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Final multivariate analysis of obesity and survival in patients with node-positive primary breast cancer: The ADEBAR trial.
Abstracts that were granted an exception in accordance with ASCO's Conflict of Interest Policy are designated with a caret symbol (^).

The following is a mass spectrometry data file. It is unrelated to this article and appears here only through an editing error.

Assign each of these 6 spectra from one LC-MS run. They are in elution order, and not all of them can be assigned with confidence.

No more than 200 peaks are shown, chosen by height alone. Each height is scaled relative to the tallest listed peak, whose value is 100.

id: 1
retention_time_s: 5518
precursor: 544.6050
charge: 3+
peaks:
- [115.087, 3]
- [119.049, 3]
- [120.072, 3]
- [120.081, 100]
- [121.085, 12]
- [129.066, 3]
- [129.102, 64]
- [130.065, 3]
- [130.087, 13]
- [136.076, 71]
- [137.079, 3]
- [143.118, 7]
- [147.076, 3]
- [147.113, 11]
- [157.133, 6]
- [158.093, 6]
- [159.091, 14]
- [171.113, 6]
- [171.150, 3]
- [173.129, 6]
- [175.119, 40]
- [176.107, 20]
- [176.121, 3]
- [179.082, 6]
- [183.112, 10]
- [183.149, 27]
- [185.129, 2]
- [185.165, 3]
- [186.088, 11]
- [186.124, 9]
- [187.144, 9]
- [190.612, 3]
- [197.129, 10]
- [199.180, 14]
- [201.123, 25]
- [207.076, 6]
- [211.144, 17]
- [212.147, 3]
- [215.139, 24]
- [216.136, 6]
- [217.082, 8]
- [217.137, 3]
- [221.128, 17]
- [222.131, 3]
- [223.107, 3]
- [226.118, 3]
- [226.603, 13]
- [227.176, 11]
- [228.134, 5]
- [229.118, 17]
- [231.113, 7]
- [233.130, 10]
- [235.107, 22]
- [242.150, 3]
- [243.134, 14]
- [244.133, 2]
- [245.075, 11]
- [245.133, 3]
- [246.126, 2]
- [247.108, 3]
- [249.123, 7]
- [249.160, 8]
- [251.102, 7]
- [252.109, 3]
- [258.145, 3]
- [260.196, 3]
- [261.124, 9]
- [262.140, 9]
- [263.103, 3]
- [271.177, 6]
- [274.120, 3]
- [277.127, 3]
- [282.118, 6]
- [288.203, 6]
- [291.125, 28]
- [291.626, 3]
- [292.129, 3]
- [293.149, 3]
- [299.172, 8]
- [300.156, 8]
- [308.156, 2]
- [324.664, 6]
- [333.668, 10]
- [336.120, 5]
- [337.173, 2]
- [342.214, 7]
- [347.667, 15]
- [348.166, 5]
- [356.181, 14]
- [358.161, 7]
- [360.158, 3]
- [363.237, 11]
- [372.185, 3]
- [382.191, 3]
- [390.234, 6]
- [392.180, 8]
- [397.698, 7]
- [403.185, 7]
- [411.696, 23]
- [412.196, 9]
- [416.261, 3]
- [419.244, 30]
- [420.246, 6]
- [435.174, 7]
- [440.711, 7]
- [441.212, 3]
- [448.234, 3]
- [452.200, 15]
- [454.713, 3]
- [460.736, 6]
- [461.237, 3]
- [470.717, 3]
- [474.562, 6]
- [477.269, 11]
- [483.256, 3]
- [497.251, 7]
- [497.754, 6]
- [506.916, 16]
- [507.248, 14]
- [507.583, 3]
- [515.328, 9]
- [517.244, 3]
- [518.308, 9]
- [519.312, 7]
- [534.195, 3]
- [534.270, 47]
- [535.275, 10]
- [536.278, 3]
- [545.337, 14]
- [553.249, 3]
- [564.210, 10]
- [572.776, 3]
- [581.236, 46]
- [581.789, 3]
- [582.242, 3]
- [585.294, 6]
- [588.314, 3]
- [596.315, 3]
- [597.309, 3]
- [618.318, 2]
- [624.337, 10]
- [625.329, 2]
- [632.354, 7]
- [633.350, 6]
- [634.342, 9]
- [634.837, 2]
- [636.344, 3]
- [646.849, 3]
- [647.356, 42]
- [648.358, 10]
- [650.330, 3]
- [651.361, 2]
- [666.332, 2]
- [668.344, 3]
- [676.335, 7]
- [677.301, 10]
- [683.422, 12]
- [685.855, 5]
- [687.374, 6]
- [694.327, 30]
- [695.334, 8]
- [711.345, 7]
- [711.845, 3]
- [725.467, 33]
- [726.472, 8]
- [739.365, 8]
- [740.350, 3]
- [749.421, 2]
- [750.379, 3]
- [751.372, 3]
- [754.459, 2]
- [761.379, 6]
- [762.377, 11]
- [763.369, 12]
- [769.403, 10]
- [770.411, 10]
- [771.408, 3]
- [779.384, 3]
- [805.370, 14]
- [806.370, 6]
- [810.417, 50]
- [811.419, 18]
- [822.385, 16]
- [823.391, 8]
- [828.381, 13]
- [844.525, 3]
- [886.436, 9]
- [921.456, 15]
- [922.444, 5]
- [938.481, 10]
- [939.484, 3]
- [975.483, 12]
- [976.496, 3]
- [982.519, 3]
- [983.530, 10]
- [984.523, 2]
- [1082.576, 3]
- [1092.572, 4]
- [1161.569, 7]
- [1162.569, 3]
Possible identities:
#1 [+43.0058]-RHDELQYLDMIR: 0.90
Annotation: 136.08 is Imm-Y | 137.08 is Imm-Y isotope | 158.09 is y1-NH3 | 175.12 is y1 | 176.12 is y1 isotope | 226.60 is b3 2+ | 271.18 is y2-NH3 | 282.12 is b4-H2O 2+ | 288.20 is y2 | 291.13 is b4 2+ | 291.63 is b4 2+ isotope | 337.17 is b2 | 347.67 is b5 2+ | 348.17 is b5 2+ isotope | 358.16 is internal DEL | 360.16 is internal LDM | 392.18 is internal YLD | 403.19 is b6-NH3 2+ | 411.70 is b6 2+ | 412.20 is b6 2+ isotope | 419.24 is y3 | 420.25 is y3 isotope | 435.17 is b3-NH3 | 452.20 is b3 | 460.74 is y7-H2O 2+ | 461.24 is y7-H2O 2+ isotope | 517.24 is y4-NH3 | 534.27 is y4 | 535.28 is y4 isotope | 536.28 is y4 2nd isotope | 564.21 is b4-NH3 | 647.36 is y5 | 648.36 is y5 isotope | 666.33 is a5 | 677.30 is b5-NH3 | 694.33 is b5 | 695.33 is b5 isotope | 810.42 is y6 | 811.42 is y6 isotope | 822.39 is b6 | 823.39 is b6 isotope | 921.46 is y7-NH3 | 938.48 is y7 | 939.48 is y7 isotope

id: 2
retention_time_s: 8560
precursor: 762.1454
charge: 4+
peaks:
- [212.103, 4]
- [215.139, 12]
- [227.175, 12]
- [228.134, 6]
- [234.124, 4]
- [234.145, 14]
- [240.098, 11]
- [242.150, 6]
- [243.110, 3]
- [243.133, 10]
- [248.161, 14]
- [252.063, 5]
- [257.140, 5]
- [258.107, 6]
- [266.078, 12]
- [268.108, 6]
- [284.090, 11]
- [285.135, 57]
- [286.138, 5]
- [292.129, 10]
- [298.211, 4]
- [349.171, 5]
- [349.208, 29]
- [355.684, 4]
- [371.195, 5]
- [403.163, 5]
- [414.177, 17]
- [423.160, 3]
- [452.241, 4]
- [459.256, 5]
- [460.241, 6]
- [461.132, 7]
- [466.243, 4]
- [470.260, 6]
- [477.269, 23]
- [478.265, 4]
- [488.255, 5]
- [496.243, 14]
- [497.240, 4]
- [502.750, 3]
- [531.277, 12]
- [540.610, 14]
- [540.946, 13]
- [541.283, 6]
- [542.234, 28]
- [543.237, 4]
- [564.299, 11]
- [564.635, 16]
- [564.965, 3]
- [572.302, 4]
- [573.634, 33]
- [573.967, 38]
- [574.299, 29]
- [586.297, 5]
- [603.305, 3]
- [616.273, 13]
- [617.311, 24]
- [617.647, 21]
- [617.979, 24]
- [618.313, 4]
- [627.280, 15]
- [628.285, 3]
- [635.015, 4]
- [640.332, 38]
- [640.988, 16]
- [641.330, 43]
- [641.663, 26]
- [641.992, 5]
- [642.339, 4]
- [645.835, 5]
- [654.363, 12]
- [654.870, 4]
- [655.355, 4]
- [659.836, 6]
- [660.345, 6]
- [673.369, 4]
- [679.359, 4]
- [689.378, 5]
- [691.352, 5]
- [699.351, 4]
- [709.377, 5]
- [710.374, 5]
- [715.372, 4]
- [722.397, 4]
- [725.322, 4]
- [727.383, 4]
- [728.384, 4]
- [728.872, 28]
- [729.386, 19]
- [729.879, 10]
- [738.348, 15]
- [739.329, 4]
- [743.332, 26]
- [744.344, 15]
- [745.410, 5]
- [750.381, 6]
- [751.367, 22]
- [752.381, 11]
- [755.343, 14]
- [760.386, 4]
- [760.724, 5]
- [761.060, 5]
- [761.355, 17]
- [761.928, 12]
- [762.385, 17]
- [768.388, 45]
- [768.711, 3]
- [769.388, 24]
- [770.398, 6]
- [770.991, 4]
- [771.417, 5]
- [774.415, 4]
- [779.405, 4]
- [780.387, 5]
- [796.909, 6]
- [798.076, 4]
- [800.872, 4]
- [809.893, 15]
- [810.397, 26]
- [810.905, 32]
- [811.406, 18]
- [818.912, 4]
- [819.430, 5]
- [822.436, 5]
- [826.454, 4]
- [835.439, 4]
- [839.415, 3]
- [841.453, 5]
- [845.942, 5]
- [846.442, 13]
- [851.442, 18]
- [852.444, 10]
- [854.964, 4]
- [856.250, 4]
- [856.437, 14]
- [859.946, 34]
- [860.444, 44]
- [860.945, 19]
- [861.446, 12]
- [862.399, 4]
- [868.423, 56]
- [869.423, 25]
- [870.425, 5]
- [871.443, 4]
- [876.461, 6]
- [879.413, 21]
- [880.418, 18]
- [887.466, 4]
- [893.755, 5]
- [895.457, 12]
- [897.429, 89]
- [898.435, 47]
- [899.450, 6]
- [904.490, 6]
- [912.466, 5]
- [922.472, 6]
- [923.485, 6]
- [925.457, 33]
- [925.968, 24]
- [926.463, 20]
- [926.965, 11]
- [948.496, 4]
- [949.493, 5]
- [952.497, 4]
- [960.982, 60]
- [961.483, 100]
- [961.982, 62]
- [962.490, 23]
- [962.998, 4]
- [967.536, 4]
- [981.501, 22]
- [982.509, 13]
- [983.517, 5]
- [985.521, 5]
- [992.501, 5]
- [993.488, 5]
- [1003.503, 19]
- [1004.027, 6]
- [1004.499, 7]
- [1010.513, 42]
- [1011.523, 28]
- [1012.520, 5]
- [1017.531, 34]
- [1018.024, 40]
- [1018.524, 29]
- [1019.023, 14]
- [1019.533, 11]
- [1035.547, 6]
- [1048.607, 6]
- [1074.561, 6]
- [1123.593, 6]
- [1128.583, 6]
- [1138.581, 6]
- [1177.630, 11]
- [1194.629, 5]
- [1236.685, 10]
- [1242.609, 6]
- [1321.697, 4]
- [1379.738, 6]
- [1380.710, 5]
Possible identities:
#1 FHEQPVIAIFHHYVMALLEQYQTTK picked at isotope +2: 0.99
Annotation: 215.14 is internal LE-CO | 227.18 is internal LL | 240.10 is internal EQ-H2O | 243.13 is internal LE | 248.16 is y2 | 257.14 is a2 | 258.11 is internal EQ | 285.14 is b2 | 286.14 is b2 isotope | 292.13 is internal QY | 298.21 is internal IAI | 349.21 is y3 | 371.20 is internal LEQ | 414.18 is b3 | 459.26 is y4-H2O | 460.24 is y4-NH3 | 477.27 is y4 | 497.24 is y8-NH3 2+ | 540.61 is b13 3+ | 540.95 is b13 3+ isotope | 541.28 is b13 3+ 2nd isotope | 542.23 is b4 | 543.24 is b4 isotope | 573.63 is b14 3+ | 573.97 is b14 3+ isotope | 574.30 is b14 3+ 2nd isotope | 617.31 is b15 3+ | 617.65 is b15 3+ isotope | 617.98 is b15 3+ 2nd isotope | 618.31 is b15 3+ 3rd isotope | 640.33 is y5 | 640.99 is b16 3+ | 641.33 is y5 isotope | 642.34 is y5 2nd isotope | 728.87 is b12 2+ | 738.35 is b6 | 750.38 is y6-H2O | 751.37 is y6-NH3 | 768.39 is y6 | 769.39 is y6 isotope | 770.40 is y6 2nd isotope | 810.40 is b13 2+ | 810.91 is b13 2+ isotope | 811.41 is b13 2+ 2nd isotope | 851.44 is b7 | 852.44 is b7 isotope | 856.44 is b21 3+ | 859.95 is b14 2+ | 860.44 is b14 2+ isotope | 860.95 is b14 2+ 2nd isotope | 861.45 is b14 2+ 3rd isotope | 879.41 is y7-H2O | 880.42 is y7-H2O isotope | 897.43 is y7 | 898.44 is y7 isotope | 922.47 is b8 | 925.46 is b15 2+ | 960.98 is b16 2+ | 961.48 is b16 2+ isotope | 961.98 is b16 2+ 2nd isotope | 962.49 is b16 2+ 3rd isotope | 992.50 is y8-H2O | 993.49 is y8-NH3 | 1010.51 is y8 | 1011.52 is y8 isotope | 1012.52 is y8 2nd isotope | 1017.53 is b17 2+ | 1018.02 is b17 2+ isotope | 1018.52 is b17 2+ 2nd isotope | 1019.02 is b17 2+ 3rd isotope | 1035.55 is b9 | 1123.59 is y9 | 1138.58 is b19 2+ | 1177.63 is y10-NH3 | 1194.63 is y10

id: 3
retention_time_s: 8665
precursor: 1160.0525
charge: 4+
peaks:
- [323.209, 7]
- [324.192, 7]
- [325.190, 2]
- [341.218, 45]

Background: The prevalence of obesity increases throughout most industrialized countries. Epidemiological studies have shown not only an increase in breast cancer (BC) among obese women but also an adverse impact of obesity on BC survivors. This analysis focuses on the impact of obesity on high risk BC patients (pts) treated within the ADEBAR study protocol. Methods: The ADEBAR Trial compared 4 cycles of EC followed by 4 cycles of Doc vs. 8 cycles of FEC (120) in pts with primary BC (>=4LN). 1500 pts have been accrued from sep/01 through may/05. For this analysis data of 1361 pts has been analyzed about the impact of obesity on disease free survival. Therefore pts have been grouped to either underweight (BMI<18.5kg/m²), normal weight (BMI18.5-25kg/m²), overweight (25kg/m<BMI<=30kg/m²) or obese (BMI>30). Results: 13 pts (1.0%) were underweight, 557 pts (40.9%) were normal weight, 491 pts (36.1%) were overweight, 300 pts (22.0%) were obese at the time of study enrollment. After a follow up period of 60 months 87.5% of the underweight group, 70.4% of the normal weight group, 70.7% of the overweight group and 58.6% of the obese group were alive with no signs of recurrent disease (Chi-square=9.355; p< 0.0249). In univariate analysis also overall survival was significantly worse in the obese pts group (p = 0.014). There was no significant difference in survival between patients with normal weight and moderate overweight, respectively. In multivariate analysis, accounting for tumor size, lymph node status, histopathological grading, hormone receptor status, age, menopausal status and type of chemotherapy, not a BMI of greater than 25, but a BMI of greater than 30 was predictive for a significant higher risk for death. (hazard ratio 1.67 [1.14-2.45], p= .008. Additionally, a significant incremental effect for every BMI point could be shown, with an increased hazard ratio of 0.7 % for every kg per square meter. Conclusions: In conclusion, the results of this analysis confirm previous data on the detrimental impact of obesity on the survival of BC patients in this homogeneous group of individuals with high risk disease undergoing chemotherapy.